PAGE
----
GBP students and teachers help out at the Greater Boston Food Bank. (Photos by Ms. Tincher)
Michaella Callahan, GBP Student
A huge aspect of GBP is learning ways to help make the community better. Last week our class took a field trip to the Greater Boston Food Bank. It was a great experience to be able to see what goes on behind the scenes at the food bank and assist in the process of it. Prior to the trip, we did an in class preparation activity looking at statistics of people affected by hunger in Massachusetts. In this activity we found that last year the Food Bank collected enough food to feed approximately 54,000 people. They are able to make that possible with the help of over 25,000 volunteers. The company is working to increase the distribution of food in order to provide at least one meal a day for everyone in need in the eastern Massachusetts area.
When we arrived to the food bank we walked through a huge room with food stacked to the ceiling. It was surprising how much food this company is able to collect for people in need. After a brief introduction to the GBFB, the workers took us into the room where the food is organized and assigned us different roles. The different roles were re-stocking boxes, unloading the food onto the conveyor belt, separating the food into categories, weighing the boxes, and loading the filled boxes onto a forklift. It was really hectic organizing the food because it was consistently passing by on the conveyor belt and we had to be able to separate it into the correct categories. We also had to be sure there were no opened packages and no expired food. However the hard work was worth it because of the reward of helping others. Afterwards we had a quick debrief and learned that we had packaged about 8,000 pounds of food (which, we found out, was more than the students in the Period 5&6 class!). Competition aside, it was shocking to learn that we packed that much food in a short amount of time, and goes to show how much can be accomplished when you have a group working cohesively to solve a problem.
This field trip allowed us as GBP students to immerse ourselves in a situation similar to the CAP that we will be completing over the course of the next few months. The lesson of this field trip relating to our CAP is that one person can make a huge difference. The Greater Boston Food Bank started with one person handing out food from the back of their truck and expanded into a huge company with the help of donations, drives, and financial contributions. The hopes of our CAP project is that we can start something that others will be able to expand upon in the future in order to help the community. It was a rewarding feeling to be able to help those in need and knowing that we were making a change.
The Needham Historical Society, including the old schoolhouse in red on the left.
(Photo from the North American Reciprocal Museum Society)
Sam Cruickshank, GBP Student
On a frigid morning in January, the GBP class headed over to the Needham Historical Society. Located directly next to the Newman Elementary School on Central Ave., the Needham Historical Society is often overlooked or mistaken for a regular house. Founded in 1915, the information that the society has in the form of many historical maps and documents is immense for such a small venue and non-profit organization. On this specific visit, our second one this year, our class focused on several documents and maps from the Antebellum Period, which is the period in U.S. history that goes from the early 1800s all the way up until the Civil War. As we entered the Historical Society, half of our forty four student class crammed into the old one room schoolhouse that the Historical Society uses as an educational space for students, shedding jackets and coats as soon as we felt the warmth.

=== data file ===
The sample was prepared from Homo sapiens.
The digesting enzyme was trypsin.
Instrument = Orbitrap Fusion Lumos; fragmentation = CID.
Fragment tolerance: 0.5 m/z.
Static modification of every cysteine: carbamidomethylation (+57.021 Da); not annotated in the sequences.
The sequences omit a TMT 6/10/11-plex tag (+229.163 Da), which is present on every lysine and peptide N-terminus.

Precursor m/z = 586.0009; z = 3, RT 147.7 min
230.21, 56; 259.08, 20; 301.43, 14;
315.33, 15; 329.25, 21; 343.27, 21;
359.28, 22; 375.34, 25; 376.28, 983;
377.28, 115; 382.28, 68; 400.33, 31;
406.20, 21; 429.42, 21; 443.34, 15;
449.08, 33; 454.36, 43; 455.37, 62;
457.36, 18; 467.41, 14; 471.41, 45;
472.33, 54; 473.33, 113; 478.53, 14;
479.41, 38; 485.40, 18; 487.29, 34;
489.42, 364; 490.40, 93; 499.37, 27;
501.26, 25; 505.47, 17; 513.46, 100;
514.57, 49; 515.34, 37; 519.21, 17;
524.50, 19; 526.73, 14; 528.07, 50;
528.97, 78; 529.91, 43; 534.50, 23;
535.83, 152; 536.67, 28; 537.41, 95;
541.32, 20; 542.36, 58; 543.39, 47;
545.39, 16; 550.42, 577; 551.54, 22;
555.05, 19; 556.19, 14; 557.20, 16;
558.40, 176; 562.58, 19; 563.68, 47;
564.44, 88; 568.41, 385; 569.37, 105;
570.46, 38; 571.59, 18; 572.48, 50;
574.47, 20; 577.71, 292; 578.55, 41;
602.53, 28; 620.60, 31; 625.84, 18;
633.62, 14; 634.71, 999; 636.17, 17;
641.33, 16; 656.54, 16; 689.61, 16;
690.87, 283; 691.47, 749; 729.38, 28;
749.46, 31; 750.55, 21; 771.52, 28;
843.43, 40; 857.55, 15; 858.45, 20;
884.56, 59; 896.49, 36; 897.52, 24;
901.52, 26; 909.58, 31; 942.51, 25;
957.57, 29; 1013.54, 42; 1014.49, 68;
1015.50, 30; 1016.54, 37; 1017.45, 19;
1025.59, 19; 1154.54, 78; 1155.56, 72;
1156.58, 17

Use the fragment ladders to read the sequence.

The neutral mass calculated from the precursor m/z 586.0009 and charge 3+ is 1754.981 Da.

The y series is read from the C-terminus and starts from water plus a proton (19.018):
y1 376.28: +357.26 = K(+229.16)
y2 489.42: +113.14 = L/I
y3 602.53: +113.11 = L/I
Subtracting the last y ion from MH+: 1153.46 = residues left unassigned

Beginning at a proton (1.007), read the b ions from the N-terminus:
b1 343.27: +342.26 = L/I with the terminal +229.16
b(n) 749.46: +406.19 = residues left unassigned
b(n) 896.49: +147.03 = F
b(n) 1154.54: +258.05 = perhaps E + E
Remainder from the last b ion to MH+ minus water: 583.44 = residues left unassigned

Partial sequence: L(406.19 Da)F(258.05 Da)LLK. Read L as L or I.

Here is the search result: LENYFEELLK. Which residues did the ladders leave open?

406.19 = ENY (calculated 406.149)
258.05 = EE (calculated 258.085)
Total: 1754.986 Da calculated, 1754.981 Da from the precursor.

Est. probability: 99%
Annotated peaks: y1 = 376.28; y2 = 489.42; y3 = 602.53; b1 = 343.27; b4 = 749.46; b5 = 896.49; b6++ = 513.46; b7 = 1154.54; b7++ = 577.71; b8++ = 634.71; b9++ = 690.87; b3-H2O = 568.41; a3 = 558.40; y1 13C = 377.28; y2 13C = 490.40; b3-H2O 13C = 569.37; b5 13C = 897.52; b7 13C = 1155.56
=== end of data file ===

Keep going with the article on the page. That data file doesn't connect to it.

Right away, we started looking at documents, which were set up into various stations around the room. I found two of the stations’ documents particularly interesting on this visit. The first was a selection of four maps of the town of Needham. These maps were from the years 1771, 1836, 1856, and 1854. I paid special attention to the maps from 1836 and 1856, because there were two interesting changes between those maps. The first was that the town of Wellesley, which borders Needham, was a part of the map in 1836, but not in 1856. My group joked about this, referencing the recent Thanksgiving Day Football Game played at Fenway Park, noting how we “didn’t want them anyway” and that “they were better off as West Needham in the first place.” All jokes aside, this was a major development in the suburbs of Boston, as it allowed for two different communities to develop, and eased the space clenches on a growing population. Additionally, the addition of a railroad to the town of Needham was very significant on the map from 1856. My group noticed that there were many streets and roads located around the railroad stops, and it was clear that the railroad led to population growth in Needham. The railroad and the train is still an integral part of the town of Needham today, as many people (including the Greater Boston Project classes, on occasion) take the MBTA Commuter Rail into Boston every day to get to work.
The second document that piqued my interest was a document that talked about an anti-slavery meeting that was held in the Unitarian Meeting House in Needham. We recently finished reading the book Ten Hills Farm by C.S. Manegold, which talks about how slavery existed in the North, basically to the same degree that it existed in the South. I found the book somewhat disturbing, and I was confused as to why I had not learned this history before. I found the document from the Unitarian Meeting House reassuring. It showed me that the community of Needham did realize the injustices of slavery,and they were going to try and do something about it.